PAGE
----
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6 Quick Fixes Toward an LGBTQ-friendly Medical School

Starting an LGBTQ student group…

Leading sensitivity or safe-space training sessions…

Overhauling the LGBTQ health curriculum…

Planning and promoting a visiting lecture series…

These are but a few of the tried-and-true techniques to promote a safe and enriching environment for medical students and faculty of sexual and gender minority groups. They’re also a lot of work.

If you’re short on time and resources but care a whole hell of a lot about promoting LGBTQ health and education, here are six easier ways to do your part. Every item on this simple to-do list can be crossed off with a single email.

How many can you accomplish in the next hour?

1. Upgrade your library resources

One of the biggest roadblocks to LGBTQ healthcare education is that great studies are hard to come by. Encourage your school library to subscribe to e-journals that focus on LGBTQ health research. Many libraries will already have a subscription request service in place but an equally effective strategy is to make a formal request directly to your librarian or academic administrator. A few health-oriented journals to get you started include LGBT Health, the Journal of the Gay and Lesbian Medical Association and the Journal of Gay and Lesbian Mental Health.

2. Beef up your non-discrimination policy

Does your school’s non-discrimination policy cover LGBTQ students, faculty, applicants and staff? Maybe it covers students, but not faculty. Or perhaps it protects against discrimination based on orientation but not on gender identity or expression. Give your school’s policy a quick glance; if it needs a little work, offer some friendly suggestions. A quick email to relevant faculty could save your school some future embarrassment and make your institution more attractive to LGBTQ applicants in one fell swoop.

3. Write a review

AMSA’s Gender and Sexuality committee has a robust list of resources for improving LGBTQ health education but the quickest way you can help is to write a short review of your institution for their LGBT Residency and Medical School Directory. It’s still missing a lot of schools so your review could be the only one a prospective student reads. Let them know if your school is doing its part to support LGBTQ students and encourage others to do the same.

4. Guide your professors

According to a 2011 review in the Journal of the American Medical Association, American and Canadian medical schools devote an average of five hours of lecture time to LGBTQ health topics.  With such limited time, it’s important that those few LGBTQ health lectures are engaging, informative and patient-centered. If you felt that a talk missed its mark, try sending suggestions for improvement directly to the lecturer. Alternatively, encourage top-notch speakers to continue delivering great LGBTQ health lectures with a quick thank-you note. If your school’s LGBTQ curriculum could use some more drastic work, direct faculty to free teaching resources like these learning modules from The Fenway Institute.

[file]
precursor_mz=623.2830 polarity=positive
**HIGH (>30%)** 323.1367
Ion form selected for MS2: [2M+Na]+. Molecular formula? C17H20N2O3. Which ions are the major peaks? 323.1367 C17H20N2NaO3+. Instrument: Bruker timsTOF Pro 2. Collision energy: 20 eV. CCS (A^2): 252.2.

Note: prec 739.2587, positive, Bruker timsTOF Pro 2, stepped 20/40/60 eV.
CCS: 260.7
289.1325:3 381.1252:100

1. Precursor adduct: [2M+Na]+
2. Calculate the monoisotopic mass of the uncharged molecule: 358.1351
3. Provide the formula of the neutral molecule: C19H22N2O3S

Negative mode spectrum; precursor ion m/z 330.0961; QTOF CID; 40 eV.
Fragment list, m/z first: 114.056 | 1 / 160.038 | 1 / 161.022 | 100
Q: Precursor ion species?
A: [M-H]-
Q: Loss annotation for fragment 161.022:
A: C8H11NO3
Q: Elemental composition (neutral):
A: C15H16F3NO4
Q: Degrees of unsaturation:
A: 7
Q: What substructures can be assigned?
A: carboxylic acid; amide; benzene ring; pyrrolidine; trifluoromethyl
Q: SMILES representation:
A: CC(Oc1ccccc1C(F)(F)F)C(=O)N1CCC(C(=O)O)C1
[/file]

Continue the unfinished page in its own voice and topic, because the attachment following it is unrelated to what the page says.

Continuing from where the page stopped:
5. Get camera-happy

Chances are someone at your school has been tirelessly documenting every aspect of student life and posting the photos on Facebook. If you’ve got any pictures of medical students enjoying LGBTQ activities on campus or in your city, try sending them to your school’s PR people (with permission from the students, of course). Happy smiling students at a community gathering like a pride parade or a charity event make for perfect promotional material. Applicants will take note when they spot that rainbow flag in the admissions brochure. Don’t have any pictures to share? Time for a photo shoot!

6. Become a spokesperson

Medical school applicants want to be able to see themselves in the schools they apply to. For an LGBTQ applicant, that means knowing that other LGBTQ students are happy and comfortable at their institution. If you are LGBTQ-identifying, give your admissions office a hand by offering to meet with applicants that are curious about LGBTQ life on campus. It takes some pressure off of admissions staff who may not be able to answer such questions and might make the biggest difference in an applicant’s final decision.

Of course, you don’t have to stop here. There are always more ways to help the cause (like the list up top!).  In addition to the links above, you can find more information on the state of LGBTQ medical education on the Gay and Lesbian Medical Association’s resource page. If you had success with any of these tasks, let readers know in the comments! And feel free to share other ways to make medical school a more welcoming place for the LGBTQ community.

Image sourcePride is for Everyone by torbakhopper licensed under CC BY 2.0.

Jacob Walker Jacob Walker (4 Posts)

Contributing Writer Emeritus

Boston University School of Medicine

Jacob Walker is a member of Boston University School of Medicine's class of 2016. Jacob's passions can be hard to pin down but lie somewhere in the intersections of geriatrics, infectious disease, public health, and game design.